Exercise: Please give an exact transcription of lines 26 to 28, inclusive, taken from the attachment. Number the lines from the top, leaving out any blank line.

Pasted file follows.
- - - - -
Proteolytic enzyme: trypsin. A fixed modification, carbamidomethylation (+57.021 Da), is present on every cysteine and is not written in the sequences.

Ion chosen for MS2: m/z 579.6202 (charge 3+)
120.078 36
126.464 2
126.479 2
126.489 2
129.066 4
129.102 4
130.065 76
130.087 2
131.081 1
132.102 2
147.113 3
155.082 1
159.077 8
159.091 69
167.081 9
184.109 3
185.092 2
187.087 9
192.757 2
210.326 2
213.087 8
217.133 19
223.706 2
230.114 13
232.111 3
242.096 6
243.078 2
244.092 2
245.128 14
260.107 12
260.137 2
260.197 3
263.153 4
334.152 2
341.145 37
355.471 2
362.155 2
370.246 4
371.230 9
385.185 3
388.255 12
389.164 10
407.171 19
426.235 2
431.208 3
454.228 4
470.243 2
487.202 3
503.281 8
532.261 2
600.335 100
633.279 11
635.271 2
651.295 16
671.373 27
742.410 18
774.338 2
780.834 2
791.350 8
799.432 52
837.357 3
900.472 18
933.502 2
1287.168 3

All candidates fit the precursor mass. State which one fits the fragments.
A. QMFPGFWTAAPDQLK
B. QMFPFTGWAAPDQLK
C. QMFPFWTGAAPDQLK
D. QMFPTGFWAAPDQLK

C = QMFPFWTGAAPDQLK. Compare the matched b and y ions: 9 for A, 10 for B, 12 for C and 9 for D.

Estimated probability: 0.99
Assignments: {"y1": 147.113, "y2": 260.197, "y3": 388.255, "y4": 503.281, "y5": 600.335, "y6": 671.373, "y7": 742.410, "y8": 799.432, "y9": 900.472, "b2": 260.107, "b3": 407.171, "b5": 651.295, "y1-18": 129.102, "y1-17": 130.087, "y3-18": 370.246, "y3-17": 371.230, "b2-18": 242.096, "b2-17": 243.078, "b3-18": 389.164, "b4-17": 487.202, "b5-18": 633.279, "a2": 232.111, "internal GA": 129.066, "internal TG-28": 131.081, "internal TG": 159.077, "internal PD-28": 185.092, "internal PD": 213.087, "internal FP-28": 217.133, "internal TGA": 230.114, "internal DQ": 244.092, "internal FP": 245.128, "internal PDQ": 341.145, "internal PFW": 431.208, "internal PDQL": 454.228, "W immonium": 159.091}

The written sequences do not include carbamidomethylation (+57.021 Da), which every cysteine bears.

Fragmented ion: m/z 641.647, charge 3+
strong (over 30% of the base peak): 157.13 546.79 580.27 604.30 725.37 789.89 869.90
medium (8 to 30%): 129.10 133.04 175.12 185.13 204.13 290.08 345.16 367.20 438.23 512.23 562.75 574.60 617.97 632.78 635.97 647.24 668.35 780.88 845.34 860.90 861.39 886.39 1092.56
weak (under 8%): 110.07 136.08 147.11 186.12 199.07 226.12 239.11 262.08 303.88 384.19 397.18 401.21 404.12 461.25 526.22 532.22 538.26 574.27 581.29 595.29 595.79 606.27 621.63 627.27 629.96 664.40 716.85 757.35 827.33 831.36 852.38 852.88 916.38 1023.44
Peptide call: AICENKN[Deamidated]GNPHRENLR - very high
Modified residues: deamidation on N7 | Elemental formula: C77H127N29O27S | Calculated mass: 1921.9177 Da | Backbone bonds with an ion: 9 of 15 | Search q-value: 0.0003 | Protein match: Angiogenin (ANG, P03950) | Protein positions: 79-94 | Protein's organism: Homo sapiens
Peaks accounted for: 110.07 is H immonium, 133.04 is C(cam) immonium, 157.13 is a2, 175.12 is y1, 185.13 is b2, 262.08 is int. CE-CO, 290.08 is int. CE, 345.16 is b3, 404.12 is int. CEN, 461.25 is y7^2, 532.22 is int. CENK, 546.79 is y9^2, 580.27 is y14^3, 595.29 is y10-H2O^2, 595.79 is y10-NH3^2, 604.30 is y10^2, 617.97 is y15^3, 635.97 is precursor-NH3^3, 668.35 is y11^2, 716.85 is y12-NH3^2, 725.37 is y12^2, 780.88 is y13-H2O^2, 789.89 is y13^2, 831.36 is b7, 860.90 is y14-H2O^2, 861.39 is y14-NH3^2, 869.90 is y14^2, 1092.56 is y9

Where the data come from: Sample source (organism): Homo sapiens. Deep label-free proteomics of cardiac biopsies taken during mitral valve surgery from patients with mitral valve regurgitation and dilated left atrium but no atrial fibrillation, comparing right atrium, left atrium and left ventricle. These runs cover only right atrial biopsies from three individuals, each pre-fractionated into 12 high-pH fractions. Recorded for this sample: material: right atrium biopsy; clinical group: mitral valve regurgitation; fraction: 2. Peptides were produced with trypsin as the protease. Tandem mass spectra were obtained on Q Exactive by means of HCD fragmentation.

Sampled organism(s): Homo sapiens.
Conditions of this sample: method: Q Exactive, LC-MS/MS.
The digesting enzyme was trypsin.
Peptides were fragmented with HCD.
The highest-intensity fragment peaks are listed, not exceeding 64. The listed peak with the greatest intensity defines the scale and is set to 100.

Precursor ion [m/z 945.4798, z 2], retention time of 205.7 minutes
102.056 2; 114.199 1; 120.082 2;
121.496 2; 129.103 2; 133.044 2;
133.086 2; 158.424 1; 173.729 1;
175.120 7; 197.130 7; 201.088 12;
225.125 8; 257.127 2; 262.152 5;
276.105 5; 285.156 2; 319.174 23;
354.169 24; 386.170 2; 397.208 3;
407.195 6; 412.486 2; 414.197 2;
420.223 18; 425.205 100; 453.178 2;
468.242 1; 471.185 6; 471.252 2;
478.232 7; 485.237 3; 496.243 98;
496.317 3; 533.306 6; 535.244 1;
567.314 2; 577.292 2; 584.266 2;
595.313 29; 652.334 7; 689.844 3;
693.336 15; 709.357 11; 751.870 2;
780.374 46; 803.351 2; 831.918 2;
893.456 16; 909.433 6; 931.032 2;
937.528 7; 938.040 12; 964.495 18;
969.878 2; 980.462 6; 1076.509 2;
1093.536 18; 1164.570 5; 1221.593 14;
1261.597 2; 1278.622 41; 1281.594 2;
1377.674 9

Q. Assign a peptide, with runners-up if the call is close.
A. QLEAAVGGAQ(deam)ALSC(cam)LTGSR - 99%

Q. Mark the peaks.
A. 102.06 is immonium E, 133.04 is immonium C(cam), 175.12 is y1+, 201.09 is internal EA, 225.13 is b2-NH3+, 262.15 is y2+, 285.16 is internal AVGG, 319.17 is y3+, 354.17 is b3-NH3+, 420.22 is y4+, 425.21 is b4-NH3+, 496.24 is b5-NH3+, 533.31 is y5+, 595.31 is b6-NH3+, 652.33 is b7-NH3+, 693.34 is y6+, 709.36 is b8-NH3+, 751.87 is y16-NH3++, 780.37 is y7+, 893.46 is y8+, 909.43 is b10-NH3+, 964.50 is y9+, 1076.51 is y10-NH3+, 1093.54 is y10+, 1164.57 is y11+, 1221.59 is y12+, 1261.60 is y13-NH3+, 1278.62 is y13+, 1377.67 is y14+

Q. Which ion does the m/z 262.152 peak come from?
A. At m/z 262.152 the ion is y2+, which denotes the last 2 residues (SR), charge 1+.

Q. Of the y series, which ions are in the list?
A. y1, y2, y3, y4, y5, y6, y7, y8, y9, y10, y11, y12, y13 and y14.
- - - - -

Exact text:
230.114 13
232.111 3
242.096 6